At times when Google is fighting a tough battle over Java that has the potential of shattering its Android dreams, James Gosling, the father of Java has joined Google and has already started working there.
Java was acquired by Oracle, as part of its acquisition of Sun Microsystems. The deal went well and Sun managed to sell out. However, what Oracle acquired through this deal was much more than Sun products. It also got hold of a set of extremely well formulated Intellectual Property from Sun Microsystems, that was specifically written as leverage against being bullied by other tech-giants. Oracle is making the most out of this.
James Gosling has written on his blog announcing this as Next on the Road. At Google, James Gosling will find other familiar faces like Tim Bray, the co-inventor of XML who has worked at Google for over a year now. Sun Microsystems and Google have seen some employee love earlier (think Eric Schmidt). Gosling’s announcement of his new job goes as,
I don’t know what I’ll be working on. I expect it’ll be a bit of everything, seasoned with a large dose of grumpy curmudgeon.
Many people have speculated that Gosling joining Google is less of a coincidence, that it is a well-calculated move to strengthen Google’s voice when it comes to Java. With the Father of Java on their side, Google might have a better chance of saving Android now.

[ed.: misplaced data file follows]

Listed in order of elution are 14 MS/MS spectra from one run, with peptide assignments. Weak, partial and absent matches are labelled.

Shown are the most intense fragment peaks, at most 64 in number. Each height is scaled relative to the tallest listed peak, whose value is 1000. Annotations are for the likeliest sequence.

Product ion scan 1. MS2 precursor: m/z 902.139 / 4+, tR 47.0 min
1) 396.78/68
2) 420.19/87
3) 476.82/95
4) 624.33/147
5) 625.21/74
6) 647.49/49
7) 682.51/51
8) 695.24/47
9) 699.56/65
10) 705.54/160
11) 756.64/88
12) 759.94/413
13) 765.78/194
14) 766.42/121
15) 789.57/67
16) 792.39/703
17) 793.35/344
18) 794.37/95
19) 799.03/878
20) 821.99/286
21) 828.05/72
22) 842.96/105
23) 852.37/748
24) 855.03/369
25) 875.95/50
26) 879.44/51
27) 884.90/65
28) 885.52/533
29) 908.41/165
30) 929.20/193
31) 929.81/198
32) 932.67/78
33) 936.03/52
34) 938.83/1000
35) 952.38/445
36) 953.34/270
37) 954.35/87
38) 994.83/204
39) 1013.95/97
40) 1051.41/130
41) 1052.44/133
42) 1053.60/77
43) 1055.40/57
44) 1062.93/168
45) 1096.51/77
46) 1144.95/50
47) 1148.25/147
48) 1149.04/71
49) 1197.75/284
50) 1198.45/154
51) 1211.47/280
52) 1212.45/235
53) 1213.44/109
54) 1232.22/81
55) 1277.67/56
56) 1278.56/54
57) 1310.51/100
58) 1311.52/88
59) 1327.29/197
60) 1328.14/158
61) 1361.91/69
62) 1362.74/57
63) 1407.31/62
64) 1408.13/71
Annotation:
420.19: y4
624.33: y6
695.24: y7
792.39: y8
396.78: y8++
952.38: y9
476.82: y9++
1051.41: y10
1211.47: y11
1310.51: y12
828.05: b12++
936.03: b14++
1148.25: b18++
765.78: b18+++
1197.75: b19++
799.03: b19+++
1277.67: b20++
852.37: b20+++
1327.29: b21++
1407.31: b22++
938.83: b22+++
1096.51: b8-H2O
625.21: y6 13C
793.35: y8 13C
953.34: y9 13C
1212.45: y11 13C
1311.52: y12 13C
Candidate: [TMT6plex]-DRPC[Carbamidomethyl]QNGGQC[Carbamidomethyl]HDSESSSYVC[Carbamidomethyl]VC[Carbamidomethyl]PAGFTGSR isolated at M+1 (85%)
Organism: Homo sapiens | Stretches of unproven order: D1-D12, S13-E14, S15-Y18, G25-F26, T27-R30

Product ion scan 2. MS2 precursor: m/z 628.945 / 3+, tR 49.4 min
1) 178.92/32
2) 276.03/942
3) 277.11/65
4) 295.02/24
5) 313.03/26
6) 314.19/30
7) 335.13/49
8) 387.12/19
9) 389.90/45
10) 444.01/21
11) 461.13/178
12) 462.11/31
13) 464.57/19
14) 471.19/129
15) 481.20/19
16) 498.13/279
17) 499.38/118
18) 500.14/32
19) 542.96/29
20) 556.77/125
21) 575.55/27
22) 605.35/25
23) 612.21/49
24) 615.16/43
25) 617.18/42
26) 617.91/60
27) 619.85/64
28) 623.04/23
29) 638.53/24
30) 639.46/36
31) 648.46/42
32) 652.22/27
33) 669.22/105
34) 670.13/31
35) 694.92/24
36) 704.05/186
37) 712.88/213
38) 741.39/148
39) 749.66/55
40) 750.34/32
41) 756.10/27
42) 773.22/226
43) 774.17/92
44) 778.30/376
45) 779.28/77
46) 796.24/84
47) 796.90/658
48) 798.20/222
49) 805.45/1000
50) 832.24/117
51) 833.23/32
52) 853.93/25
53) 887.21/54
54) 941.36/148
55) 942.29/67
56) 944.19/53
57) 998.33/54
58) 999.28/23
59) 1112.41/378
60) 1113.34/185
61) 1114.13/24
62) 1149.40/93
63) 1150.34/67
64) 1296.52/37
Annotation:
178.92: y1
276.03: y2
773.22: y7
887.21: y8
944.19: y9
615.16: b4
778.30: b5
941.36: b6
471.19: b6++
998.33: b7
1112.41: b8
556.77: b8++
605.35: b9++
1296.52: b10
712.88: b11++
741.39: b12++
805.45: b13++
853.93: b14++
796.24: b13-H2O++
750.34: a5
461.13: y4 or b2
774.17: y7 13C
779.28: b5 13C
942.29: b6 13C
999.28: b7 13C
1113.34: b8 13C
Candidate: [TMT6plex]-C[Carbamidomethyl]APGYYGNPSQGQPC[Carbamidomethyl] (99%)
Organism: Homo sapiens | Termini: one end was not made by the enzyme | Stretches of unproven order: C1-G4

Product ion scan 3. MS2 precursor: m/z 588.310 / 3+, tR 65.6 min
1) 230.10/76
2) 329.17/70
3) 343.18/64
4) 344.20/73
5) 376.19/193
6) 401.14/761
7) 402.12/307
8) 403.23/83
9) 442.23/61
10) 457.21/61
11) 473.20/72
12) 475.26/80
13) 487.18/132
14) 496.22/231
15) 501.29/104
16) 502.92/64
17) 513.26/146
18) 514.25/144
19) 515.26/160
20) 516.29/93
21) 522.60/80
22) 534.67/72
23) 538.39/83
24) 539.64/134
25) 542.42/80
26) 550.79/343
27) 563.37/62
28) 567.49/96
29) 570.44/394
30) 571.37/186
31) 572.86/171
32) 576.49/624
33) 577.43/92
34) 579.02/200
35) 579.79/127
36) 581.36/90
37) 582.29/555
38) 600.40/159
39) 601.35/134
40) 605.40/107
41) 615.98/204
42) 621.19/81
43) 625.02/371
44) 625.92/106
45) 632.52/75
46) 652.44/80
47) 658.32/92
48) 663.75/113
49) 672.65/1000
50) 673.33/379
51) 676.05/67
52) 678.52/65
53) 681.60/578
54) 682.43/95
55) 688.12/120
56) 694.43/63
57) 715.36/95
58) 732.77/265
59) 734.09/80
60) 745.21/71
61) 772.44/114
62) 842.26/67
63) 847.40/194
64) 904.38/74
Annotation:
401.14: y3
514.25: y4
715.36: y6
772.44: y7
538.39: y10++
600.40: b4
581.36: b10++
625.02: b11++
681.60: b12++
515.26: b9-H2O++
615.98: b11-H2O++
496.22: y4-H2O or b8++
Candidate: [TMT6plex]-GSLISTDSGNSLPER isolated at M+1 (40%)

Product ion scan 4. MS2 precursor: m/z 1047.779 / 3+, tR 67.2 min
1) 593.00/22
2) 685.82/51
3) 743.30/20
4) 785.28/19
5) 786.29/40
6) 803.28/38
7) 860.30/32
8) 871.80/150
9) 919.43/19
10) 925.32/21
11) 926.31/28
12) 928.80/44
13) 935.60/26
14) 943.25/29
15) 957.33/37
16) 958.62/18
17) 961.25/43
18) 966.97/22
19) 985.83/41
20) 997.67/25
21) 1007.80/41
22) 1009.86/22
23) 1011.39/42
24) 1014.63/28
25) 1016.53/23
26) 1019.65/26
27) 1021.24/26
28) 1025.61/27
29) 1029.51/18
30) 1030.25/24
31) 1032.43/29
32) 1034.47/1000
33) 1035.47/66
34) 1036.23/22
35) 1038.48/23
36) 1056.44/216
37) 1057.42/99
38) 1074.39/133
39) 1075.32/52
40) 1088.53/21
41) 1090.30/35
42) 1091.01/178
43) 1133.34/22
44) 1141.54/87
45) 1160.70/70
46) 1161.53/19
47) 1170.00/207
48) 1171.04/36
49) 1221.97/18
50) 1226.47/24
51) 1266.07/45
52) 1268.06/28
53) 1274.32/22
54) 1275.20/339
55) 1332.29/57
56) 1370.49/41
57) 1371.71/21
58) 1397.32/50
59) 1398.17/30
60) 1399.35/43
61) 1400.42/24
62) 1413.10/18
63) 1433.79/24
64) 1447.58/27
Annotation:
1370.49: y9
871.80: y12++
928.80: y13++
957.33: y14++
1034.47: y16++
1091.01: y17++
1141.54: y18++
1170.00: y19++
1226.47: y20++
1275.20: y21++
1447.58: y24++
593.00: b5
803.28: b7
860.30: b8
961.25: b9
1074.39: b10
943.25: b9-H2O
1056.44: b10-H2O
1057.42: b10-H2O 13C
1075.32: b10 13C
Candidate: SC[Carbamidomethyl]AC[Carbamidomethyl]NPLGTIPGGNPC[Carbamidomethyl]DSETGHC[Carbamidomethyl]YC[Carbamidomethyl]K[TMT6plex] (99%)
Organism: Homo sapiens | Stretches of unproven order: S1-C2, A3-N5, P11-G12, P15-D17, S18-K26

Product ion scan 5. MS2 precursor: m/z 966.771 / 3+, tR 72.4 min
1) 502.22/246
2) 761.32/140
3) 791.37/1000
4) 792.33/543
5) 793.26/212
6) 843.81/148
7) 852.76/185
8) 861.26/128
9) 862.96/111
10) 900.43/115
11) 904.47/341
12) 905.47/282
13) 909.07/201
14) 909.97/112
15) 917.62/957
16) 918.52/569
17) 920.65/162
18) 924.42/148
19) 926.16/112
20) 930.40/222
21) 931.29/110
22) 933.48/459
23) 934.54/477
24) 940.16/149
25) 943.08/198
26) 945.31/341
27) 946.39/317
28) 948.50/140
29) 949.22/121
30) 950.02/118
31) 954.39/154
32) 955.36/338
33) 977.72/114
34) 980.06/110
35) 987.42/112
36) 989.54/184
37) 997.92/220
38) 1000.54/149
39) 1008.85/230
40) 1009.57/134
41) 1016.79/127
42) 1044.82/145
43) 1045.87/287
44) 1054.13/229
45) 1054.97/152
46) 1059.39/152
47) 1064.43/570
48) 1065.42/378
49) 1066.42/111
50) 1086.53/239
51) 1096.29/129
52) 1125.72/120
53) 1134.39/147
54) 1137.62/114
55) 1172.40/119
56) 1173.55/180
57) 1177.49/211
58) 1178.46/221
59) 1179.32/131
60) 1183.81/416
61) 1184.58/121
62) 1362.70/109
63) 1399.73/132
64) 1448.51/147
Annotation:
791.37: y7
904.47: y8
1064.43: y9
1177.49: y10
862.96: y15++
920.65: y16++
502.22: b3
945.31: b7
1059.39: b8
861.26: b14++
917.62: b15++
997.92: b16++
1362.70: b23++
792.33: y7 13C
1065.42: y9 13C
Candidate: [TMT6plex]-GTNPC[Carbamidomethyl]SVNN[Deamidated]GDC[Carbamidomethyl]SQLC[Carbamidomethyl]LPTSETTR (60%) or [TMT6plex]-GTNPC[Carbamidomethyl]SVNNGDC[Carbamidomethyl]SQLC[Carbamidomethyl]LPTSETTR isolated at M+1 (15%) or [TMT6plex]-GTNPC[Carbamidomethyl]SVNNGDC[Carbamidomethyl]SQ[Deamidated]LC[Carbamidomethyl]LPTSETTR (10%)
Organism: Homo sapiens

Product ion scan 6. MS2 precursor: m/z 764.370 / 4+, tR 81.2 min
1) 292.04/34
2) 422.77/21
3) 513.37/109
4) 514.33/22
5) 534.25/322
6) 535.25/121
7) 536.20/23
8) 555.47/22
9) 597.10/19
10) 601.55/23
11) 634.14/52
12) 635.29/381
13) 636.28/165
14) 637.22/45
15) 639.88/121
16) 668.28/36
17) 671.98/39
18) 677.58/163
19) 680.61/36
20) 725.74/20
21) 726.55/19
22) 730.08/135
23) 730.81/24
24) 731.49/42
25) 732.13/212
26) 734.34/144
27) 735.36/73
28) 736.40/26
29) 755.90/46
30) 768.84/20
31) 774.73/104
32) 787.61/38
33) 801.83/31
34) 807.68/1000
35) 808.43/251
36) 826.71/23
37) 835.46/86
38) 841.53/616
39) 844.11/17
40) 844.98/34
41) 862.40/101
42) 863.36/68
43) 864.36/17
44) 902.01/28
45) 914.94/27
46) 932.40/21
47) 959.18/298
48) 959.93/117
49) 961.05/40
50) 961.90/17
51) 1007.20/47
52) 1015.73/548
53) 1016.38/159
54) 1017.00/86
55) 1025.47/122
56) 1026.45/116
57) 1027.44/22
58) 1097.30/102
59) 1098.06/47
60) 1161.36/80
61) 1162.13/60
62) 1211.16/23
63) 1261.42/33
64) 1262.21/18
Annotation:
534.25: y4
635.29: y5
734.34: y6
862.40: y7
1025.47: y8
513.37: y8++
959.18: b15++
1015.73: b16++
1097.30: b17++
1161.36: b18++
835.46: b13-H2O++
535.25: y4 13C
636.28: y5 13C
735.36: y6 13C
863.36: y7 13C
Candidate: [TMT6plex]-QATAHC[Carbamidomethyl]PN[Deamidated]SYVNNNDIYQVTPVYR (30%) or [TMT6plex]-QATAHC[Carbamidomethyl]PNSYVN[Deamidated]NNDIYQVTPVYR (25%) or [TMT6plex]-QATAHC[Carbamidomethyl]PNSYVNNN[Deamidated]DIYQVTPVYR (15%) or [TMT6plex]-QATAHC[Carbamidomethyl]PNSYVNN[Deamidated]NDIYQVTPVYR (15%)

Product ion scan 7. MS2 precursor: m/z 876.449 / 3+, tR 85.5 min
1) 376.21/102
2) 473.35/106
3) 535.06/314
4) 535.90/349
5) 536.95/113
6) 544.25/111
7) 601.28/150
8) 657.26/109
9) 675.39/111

The Sun.com domain name is the property of Oracle now that it owns everything Sun. The deal was closed at $7.4 billion, a loss making one for both Oracle and Sun. Now, Oracle has nearly completed the process of acquiring all Sun services and products under its own brand, and the last remnants of Sun Microsystems, the Sun.com website, will go down soon.
However, one question that arises here is what happens to the Sun.com domain name? The domain is an extremely business specific domain, with a dictionary word and is short and authoritative. At the present scenario, the Sun domain is valued at nearly $2 million and quite a few organizations are speculated to have their eyes on it. This can end up as one of the largest domain biddings ever.
One thing is for sure though, that the domain can go on sale anytime now and it will probably earn Oracle a huge sum. In exclusive talks with PCWorld, Paul Nicks, the Director of domain aftermarket services for GoDaddy remarks,
Sun.com is appealing because it could be used in a number of ways. Solar power companies, companies with ‘sun’ currently in their name, domain name investors or anyone looking to leverage the history behind the name could have a bidding interest.
The Sun.com domain is the 11th oldest .com domain name still in use and it is surely a golden goose by now in terms of traffic. The domain ends its registration period on 20 March 2012 after which, it will be free of Oracle, for anyone to pick up for a mere $10. However, I am sure, Oracle is definitely going to re-register it and even more so, sell it in a few months’ time.